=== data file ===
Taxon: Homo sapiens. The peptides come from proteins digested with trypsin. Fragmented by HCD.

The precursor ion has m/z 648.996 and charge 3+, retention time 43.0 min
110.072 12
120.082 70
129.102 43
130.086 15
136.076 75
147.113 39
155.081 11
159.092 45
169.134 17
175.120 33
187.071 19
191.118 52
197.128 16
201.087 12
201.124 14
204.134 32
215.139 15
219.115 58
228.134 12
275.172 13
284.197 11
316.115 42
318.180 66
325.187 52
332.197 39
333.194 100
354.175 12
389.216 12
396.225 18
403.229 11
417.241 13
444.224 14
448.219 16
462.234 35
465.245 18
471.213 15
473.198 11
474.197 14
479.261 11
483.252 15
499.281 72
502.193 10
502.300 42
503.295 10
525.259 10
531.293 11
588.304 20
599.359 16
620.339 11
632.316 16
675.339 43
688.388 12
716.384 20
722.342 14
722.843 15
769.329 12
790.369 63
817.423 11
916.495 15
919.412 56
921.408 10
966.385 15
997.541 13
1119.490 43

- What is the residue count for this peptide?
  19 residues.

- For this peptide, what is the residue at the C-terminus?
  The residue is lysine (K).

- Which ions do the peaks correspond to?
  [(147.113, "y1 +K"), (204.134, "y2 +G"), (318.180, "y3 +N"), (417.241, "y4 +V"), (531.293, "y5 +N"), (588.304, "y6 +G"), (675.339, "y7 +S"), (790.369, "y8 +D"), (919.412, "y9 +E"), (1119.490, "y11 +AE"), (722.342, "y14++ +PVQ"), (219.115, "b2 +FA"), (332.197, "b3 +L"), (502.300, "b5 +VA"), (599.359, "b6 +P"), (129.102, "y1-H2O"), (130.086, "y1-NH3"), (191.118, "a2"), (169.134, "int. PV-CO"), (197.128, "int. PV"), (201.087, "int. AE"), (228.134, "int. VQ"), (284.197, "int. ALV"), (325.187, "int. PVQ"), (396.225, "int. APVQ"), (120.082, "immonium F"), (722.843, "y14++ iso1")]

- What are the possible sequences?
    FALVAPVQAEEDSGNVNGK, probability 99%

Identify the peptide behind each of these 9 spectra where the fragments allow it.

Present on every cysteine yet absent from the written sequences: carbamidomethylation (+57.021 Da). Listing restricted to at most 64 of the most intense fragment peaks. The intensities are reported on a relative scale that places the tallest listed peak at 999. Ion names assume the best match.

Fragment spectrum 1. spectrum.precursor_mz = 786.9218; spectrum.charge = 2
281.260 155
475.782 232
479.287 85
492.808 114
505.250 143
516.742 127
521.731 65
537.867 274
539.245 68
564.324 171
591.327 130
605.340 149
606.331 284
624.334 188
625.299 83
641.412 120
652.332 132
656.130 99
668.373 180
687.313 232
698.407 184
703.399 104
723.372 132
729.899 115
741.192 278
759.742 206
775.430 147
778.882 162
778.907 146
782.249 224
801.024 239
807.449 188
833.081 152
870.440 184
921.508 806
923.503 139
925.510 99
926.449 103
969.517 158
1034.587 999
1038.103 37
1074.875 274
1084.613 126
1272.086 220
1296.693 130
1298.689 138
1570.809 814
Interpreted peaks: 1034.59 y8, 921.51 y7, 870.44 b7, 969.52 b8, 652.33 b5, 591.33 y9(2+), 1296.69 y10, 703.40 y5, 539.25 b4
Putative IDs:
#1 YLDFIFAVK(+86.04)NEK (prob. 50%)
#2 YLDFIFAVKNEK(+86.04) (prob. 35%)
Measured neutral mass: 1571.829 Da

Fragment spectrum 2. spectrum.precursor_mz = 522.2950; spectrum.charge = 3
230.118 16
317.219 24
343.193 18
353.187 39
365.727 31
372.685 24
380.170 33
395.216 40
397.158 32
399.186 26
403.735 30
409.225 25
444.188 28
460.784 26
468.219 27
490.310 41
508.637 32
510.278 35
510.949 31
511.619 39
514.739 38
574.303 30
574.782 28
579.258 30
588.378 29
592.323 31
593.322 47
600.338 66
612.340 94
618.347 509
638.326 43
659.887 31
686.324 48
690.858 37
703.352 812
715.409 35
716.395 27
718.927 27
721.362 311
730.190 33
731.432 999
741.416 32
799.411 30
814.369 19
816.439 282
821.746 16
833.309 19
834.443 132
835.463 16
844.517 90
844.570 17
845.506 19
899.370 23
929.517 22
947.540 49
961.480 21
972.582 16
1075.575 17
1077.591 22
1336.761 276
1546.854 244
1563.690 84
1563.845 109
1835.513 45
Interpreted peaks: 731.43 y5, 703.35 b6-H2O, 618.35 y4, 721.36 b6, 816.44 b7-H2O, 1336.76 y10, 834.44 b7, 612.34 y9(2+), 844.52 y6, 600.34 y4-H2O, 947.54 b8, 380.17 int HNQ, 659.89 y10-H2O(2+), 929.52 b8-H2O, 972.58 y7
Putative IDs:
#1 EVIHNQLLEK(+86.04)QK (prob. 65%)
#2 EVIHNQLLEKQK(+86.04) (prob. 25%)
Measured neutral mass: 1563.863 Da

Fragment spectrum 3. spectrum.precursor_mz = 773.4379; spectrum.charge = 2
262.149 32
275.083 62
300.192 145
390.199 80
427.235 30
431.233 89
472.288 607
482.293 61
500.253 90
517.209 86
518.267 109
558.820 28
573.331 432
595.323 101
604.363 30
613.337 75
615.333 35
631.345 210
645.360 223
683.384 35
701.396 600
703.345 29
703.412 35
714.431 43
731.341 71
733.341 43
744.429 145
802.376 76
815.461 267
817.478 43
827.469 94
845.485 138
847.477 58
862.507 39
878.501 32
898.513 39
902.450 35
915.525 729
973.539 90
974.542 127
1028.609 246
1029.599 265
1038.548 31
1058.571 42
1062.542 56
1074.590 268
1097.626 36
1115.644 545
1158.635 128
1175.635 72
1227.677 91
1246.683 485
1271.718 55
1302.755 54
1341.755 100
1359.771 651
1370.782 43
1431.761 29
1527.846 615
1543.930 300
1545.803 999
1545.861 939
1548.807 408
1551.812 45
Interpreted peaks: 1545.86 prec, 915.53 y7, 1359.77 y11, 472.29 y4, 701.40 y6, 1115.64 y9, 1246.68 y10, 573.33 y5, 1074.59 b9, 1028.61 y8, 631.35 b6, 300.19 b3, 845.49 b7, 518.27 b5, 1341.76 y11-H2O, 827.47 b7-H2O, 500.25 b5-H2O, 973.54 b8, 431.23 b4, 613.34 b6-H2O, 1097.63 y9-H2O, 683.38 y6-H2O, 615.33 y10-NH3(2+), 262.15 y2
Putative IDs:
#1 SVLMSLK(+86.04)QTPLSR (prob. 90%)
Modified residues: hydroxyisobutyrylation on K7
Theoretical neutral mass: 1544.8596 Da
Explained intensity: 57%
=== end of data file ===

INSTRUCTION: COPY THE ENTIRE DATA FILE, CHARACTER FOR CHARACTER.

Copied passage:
Taxon: Homo sapiens. The peptides come from proteins digested with trypsin. Fragmented by HCD.

The precursor ion has m/z 648.996 and charge 3+, retention time 43.0 min
110.072 12
120.082 70
129.102 43
130.086 15
136.076 75
147.113 39
155.081 11
159.092 45
169.134 17
175.120 33
187.071 19
191.118 52
197.128 16
201.087 12
201.124 14
204.134 32
215.139 15
219.115 58
228.134 12
275.172 13
284.197 11
316.115 42
318.180 66
325.187 52
332.197 39
333.194 100
354.175 12
389.216 12
396.225 18
403.229 11
417.241 13
444.224 14
448.219 16
462.234 35
465.245 18
471.213 15
473.198 11
474.197 14
479.261 11
483.252 15
499.281 72
502.193 10
502.300 42
503.295 10
525.259 10
531.293 11
588.304 20
599.359 16
620.339 11
632.316 16
675.339 43
688.388 12
716.384 20
722.342 14
722.843 15
769.329 12
790.369 63
817.423 11
916.495 15
919.412 56
921.408 10
966.385 15
997.541 13
1119.490 43

- What is the residue count for this peptide?
  19 residues.

- For this peptide, what is the residue at the C-terminus?
  The residue is lysine (K).

- Which ions do the peaks correspond to?
  [(147.113, "y1 +K"), (204.134, "y2 +G"), (318.180, "y3 +N"), (417.241, "y4 +V"), (531.293, "y5 +N"), (588.304, "y6 +G"), (675.339, "y7 +S"), (790.369, "y8 +D"), (919.412, "y9 +E"), (1119.490, "y11 +AE"), (722.342, "y14++ +PVQ"), (219.115, "b2 +FA"), (332.197, "b3 +L"), (502.300, "b5 +VA"), (599.359, "b6 +P"), (129.102, "y1-H2O"), (130.086, "y1-NH3"), (191.118, "a2"), (169.134, "int. PV-CO"), (197.128, "int. PV"), (201.087, "int. AE"), (228.134, "int. VQ"), (284.197, "int. ALV"), (325.187, "int. PVQ"), (396.225, "int. APVQ"), (120.082, "immonium F"), (722.843, "y14++ iso1")]

- What are the possible sequences?
    FALVAPVQAEEDSGNVNGK, probability 99%

Identify the peptide behind each of these 9 spectra where the fragments allow it.

Present on every cysteine yet absent from the written sequences: carbamidomethylation (+57.021 Da). Listing restricted to at most 64 of the most intense fragment peaks. The intensities are reported on a relative scale that places the tallest listed peak at 999. Ion names assume the best match.

Fragment spectrum 1. spectrum.precursor_mz = 786.9218; spectrum.charge = 2
281.260 155
475.782 232
479.287 85
492.808 114
505.250 143
516.742 127
521.731 65
537.867 274
539.245 68
564.324 171
591.327 130
605.340 149
606.331 284
624.334 188
625.299 83
641.412 120
652.332 132
656.130 99
668.373 180
687.313 232
698.407 184
703.399 104
723.372 132
729.899 115
741.192 278
759.742 206
775.430 147
778.882 162
778.907 146
782.249 224
801.024 239
807.449 188
833.081 152
870.440 184
921.508 806
923.503 139
925.510 99
926.449 103
969.517 158
1034.587 999
1038.103 37
1074.875 274
1084.613 126
1272.086 220
1296.693 130
1298.689 138
1570.809 814
Interpreted peaks: 1034.59 y8, 921.51 y7, 870.44 b7, 969.52 b8, 652.33 b5, 591.33 y9(2+), 1296.69 y10, 703.40 y5, 539.25 b4
Putative IDs:
#1 YLDFIFAVK(+86.04)NEK (prob. 50%)
#2 YLDFIFAVKNEK(+86.04) (prob. 35%)
Measured neutral mass: 1571.829 Da

Fragment spectrum 2. spectrum.precursor_mz = 522.2950; spectrum.charge = 3
230.118 16
317.219 24
343.193 18
353.187 39
365.727 31
372.685 24
380.170 33
395.216 40
397.158 32
399.186 26
403.735 30
409.225 25
444.188 28
460.784 26
468.219 27
490.310 41
508.637 32
510.278 35
510.949 31
511.619 39
514.739 38
574.303 30
574.782 28
579.258 30
588.378 29
592.323 31
593.322 47
600.338 66
612.340 94
618.347 509
638.326 43
659.887 31
686.324 48
690.858 37
703.352 812
715.409 35
716.395 27
718.927 27
721.362 311
730.190 33
731.432 999
741.416 32
799.411 30
814.369 19
816.439 282
821.746 16
833.309 19
834.443 132
835.463 16
844.517 90
844.570 17
845.506 19
899.370 23
929.517 22
947.540 49
961.480 21
972.582 16
1075.575 17
1077.591 22
1336.761 276
1546.854 244
1563.690 84
1563.845 109
1835.513 45
Interpreted peaks: 731.43 y5, 703.35 b6-H2O, 618.35 y4, 721.36 b6, 816.44 b7-H2O, 1336.76 y10, 834.44 b7, 612.34 y9(2+), 844.52 y6, 600.34 y4-H2O, 947.54 b8, 380.17 int HNQ, 659.89 y10-H2O(2+), 929.52 b8-H2O, 972.58 y7
Putative IDs:
#1 EVIHNQLLEK(+86.04)QK (prob. 65%)
#2 EVIHNQLLEKQK(+86.04) (prob. 25%)
Measured neutral mass: 1563.863 Da

Fragment spectrum 3. spectrum.precursor_mz = 773.4379; spectrum.charge = 2
262.149 32
275.083 62
300.192 145
390.199 80
427.235 30
431.233 89
472.288 607
482.293 61
500.253 90
517.209 86
518.267 109
558.820 28
573.331 432
595.323 101
604.363 30
613.337 75
615.333 35
631.345 210
645.360 223
683.384 35
701.396 600
703.345 29
703.412 35
714.431 43
731.341 71
733.341 43
744.429 145
802.376 76
815.461 267
817.478 43
827.469 94
845.485 138
847.477 58
862.507 39
878.501 32
898.513 39
902.450 35
915.525 729
973.539 90
974.542 127
1028.609 246
1029.599 265
1038.548 31
1058.571 42
1062.542 56
1074.590 268
1097.626 36
1115.644 545
1158.635 128
1175.635 72
1227.677 91
1246.683 485
1271.718 55
1302.755 54
1341.755 100
1359.771 651
1370.782 43
1431.761 29
1527.846 615
1543.930 300
1545.803 999
1545.861 939
1548.807 408
1551.812 45
Interpreted peaks: 1545.86 prec, 915.53 y7, 1359.77 y11, 472.29 y4, 701.40 y6, 1115.64 y9, 1246.68 y10, 573.33 y5, 1074.59 b9, 1028.61 y8, 631.35 b6, 300.19 b3, 845.49 b7, 518.27 b5, 1341.76 y11-H2O, 827.47 b7-H2O, 500.25 b5-H2O, 973.54 b8, 431.23 b4, 613.34 b6-H2O, 1097.63 y9-H2O, 683.38 y6-H2O, 615.33 y10-NH3(2+), 262.15 y2
Putative IDs:
#1 SVLMSLK(+86.04)QTPLSR (prob. 90%)
Modified residues: hydroxyisobutyrylation on K7
Theoretical neutral mass: 1544.8596 Da
Explained intensity: 57%